13. The gas turbine engine of claim 1, wherein the fan defines a tangency airflow speed in feet per second at the tangency radius and the fan defines a fan revolutions per minute (rpm) during operation of the gas turbine engine, and wherein the gas turbine engine defines a tangency airflow speed to fan rpm ratio greater than or equal to about 0.10.

14. The gas turbine engine of claim 1, wherein the fan comprises a fan blade having a blade tip, the fan defining a fan radius extending in the radial direction between the axial centerline and the blade tip, wherein the gas turbine engine defines a tangency to tip ratio greater than or equal to about 0.50, wherein the tangency to tip ratio is a ratio of the tangency radius to the fan radius.

15. A gas turbine engine defining a radial direction and an axial centerline, the gas turbine engine comprising: a core turbine engine, the core turbine engine comprising a splitter and defining a core inlet at the splitter, the splitter defining a splitter radius along the radial direction relative to the axial centerline; and a fan section positioned forward of the core turbine engine and comprising a fan and a spinner, at least one of the core turbine engine and the spinner defining a tangency radius along the radial direction relative to the axial centerline, and the fan defining an airflow speed at the tangency radius greater than or equal to about eight hundred fifty (850) feet per second during operation of the gas turbine engine; wherein the gas turbine engine defines a capture ratio less than about fifty percent (50%), wherein the capture ratio is a ratio of an area encompassed by the splitter radius to an area between the splitter radius and the tangency radius.

16. The gas turbine engine of claim 15, wherein the gas turbine engine defines a capture ratio less than about thirty-five percent (35%).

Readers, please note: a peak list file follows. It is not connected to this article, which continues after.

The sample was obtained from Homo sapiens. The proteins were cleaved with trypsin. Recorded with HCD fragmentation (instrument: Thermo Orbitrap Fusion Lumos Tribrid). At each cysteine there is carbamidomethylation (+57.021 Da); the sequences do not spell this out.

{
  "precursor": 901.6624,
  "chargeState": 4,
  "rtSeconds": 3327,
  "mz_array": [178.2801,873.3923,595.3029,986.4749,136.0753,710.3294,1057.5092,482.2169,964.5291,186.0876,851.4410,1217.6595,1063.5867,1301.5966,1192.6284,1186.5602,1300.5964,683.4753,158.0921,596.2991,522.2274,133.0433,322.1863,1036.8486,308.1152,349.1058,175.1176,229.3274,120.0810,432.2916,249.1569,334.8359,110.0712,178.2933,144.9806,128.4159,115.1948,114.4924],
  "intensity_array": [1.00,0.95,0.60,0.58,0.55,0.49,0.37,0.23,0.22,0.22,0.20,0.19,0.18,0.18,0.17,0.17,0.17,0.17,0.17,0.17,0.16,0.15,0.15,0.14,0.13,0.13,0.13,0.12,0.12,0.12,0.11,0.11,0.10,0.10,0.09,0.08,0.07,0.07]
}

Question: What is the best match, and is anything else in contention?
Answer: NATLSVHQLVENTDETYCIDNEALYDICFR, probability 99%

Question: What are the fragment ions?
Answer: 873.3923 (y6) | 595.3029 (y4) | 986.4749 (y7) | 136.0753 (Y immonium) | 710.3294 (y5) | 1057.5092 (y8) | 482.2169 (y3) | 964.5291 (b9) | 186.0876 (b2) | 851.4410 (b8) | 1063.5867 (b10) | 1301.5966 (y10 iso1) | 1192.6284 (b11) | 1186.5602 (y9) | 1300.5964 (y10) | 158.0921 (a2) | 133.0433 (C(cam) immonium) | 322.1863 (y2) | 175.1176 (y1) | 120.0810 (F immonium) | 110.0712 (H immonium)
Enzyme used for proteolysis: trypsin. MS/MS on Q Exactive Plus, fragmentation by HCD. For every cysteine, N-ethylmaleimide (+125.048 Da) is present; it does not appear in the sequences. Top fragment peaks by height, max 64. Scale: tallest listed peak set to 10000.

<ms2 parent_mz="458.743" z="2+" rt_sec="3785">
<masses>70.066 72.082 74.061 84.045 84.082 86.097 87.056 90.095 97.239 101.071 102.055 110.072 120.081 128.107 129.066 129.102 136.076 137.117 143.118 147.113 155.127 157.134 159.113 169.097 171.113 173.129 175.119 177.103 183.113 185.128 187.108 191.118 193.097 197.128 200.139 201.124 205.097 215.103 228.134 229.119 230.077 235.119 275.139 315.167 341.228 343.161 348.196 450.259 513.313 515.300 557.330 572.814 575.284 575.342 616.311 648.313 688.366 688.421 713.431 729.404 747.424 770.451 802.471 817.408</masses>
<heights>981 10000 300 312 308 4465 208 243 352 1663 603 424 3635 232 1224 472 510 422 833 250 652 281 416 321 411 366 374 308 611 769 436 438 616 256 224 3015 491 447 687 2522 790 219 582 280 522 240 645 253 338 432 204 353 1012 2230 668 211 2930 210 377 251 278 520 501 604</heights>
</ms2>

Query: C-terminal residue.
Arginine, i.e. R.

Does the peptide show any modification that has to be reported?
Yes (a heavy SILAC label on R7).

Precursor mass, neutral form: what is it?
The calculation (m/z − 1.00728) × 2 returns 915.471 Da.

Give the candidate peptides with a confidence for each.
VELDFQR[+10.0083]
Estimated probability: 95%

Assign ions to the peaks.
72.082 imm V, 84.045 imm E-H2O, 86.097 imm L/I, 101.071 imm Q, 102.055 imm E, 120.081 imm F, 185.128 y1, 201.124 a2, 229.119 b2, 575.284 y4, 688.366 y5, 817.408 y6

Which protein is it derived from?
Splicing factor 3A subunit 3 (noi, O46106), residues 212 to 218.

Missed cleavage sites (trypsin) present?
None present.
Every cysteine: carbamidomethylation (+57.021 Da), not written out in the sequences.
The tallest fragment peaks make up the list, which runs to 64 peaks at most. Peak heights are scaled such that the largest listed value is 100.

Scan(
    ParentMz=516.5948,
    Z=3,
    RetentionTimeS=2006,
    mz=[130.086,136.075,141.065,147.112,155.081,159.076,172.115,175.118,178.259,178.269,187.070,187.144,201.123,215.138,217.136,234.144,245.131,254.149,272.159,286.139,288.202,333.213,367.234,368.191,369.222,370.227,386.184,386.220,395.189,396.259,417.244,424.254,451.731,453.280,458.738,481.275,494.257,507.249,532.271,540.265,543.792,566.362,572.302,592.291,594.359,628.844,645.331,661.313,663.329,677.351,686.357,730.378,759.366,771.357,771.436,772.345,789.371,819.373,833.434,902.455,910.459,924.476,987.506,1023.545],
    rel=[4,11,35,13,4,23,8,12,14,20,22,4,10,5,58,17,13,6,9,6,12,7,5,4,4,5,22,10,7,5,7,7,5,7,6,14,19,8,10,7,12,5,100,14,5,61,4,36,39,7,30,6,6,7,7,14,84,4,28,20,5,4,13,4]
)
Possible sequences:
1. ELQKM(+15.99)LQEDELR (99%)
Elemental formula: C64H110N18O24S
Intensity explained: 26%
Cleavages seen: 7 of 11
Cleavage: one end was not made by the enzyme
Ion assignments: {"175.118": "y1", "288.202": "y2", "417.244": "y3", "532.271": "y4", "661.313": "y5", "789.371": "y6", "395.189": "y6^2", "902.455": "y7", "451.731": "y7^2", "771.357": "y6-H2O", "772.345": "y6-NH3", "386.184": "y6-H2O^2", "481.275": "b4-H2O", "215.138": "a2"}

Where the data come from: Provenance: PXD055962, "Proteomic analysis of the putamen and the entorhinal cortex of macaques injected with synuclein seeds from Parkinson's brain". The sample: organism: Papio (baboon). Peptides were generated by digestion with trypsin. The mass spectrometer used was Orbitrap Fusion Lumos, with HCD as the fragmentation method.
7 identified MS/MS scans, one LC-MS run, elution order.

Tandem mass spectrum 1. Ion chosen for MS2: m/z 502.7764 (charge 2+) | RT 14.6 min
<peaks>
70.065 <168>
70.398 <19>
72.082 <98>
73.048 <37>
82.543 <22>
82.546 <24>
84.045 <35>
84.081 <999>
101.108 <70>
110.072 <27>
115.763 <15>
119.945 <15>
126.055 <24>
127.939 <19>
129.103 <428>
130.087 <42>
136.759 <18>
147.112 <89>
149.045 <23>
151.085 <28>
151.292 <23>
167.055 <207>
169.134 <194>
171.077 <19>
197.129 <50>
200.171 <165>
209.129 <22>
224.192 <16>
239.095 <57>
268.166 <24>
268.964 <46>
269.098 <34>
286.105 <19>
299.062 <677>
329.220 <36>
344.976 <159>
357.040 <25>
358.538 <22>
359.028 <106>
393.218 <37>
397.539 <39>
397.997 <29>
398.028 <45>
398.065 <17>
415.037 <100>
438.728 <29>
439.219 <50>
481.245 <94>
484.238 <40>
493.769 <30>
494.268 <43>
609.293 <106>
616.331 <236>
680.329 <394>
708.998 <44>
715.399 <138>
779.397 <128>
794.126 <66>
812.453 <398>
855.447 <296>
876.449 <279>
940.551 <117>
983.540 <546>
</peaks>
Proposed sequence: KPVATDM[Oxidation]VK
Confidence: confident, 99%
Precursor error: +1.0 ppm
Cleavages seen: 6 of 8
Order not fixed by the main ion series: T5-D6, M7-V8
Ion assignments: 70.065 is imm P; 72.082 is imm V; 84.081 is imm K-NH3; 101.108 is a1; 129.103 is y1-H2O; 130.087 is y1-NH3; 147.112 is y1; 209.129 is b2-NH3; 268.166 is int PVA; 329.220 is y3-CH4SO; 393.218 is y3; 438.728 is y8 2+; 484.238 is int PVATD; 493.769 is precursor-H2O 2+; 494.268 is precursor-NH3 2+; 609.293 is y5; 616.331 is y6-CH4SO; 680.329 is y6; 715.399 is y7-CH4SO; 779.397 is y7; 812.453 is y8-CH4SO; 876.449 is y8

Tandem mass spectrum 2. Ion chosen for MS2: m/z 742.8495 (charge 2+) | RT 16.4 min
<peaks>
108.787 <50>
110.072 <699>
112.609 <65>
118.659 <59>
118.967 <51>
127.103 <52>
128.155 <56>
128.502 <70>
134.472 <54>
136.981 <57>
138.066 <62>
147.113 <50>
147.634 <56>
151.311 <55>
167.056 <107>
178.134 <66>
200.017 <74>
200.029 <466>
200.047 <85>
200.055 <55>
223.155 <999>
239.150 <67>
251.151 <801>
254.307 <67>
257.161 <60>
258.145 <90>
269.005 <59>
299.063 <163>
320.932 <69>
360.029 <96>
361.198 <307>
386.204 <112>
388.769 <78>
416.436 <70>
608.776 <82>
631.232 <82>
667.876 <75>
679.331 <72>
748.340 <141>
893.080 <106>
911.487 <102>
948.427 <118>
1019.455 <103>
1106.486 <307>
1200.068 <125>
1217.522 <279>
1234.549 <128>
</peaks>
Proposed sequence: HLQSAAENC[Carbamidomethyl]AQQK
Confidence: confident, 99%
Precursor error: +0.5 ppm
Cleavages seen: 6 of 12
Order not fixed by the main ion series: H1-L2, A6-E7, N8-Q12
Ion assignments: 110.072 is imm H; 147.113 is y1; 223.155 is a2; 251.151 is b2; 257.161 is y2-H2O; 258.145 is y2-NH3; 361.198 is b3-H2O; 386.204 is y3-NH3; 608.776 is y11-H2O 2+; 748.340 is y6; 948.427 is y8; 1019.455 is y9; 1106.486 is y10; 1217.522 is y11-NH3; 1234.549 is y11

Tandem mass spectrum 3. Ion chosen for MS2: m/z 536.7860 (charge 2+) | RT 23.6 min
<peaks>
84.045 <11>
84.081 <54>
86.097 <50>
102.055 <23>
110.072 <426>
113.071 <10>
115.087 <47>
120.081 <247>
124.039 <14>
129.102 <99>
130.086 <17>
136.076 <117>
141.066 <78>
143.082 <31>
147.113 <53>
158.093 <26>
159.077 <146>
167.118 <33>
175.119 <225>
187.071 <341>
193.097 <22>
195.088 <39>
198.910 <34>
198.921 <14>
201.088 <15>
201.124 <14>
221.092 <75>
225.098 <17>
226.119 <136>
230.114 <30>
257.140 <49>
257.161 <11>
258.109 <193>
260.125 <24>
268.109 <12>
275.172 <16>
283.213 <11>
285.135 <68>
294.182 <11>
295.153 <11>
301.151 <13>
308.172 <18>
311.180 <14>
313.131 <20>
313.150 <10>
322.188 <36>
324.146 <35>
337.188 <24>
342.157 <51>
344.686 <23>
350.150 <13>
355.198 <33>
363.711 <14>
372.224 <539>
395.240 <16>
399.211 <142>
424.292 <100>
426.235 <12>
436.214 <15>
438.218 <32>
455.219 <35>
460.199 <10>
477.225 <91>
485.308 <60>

17. The gas turbine engine of claim 15, wherein the fan comprises a fan blade having a blade tip, the fan defining a fan radius extending in the radial direction between the axial centerline and the blade tip, wherein the gas turbine engine defines a tangency to tip ratio greater than or equal to about 0.55, wherein the tangency to tip ratio is a ratio of the tangency radius to the fan radius.

18. The gas turbine engine of claim 15, wherein the fan defines a tangency airflow speed at the tangency radius and wherein the tangency airflow speed is greater than or equal to about one thousand (1,000) feet per second during operation of the gas turbine engine.

19. The gas turbine engine of claim 15, wherein the fan is a single-stage fan.

20. The gas turbine engine of claim 15, wherein the gas turbine engine is a supersonic gas turbine engine configured to operate at flight speeds greater than Mach 1.

Description:
PROTECTED CORE INLET

FIELD

[0001] The present subject matter relates generally to gas turbine engines. More particularly, the subject matter relates to core inlets of gas turbine engines.

BACKGROUND

[0002] Supersonic flight has typically been accomplished by aircraft using turbofan engines having fan sections that include multiple stages of axial flow fans supported by a forward frame. However, these types of gas turbine engines can generate considerable noise during operation, especially the fan section. To reduce the noise propagating from the engine, a high pressure single-stage fan may be employed. The single-stage fan architecture reduces the number of fans to one and may eliminate the need for the forward frame, reducing engine weight, noise propagation, and drag. Moreover, to further reduce noise and the weight of the engine, the compressor section of the engine may be booster-less (i.e., absent a low pressure compressor).

[0003] Despite the benefits of single-stage fan, booster-less engine architecture, the core turbomachinery may be susceptible to foreign object debris (FOD) and/or ice/hail ingestion, as only the single-stage fan is present to centrifuge the FOD and/or ice/hail away from the core inlet and into the fan bypass duct. FOD and ice/hail ingestion can damage the core turbomachinery and can lead to unsatisfactory engine performance and efficiency, loss of thrust, and/or flameout.

[0004] Therefore, a gas turbine engine that protects the core turbomachinery from FOD and/or ice/hail ingestion would be useful. More particularly, a protected core inlet of a gas turbine engine would be beneficial.

BRIEF DESCRIPTION

[0005] Aspects and advantages of the invention will be set forth in part in the following description, or may be obvious from the description, or may be learned through practice of the invention.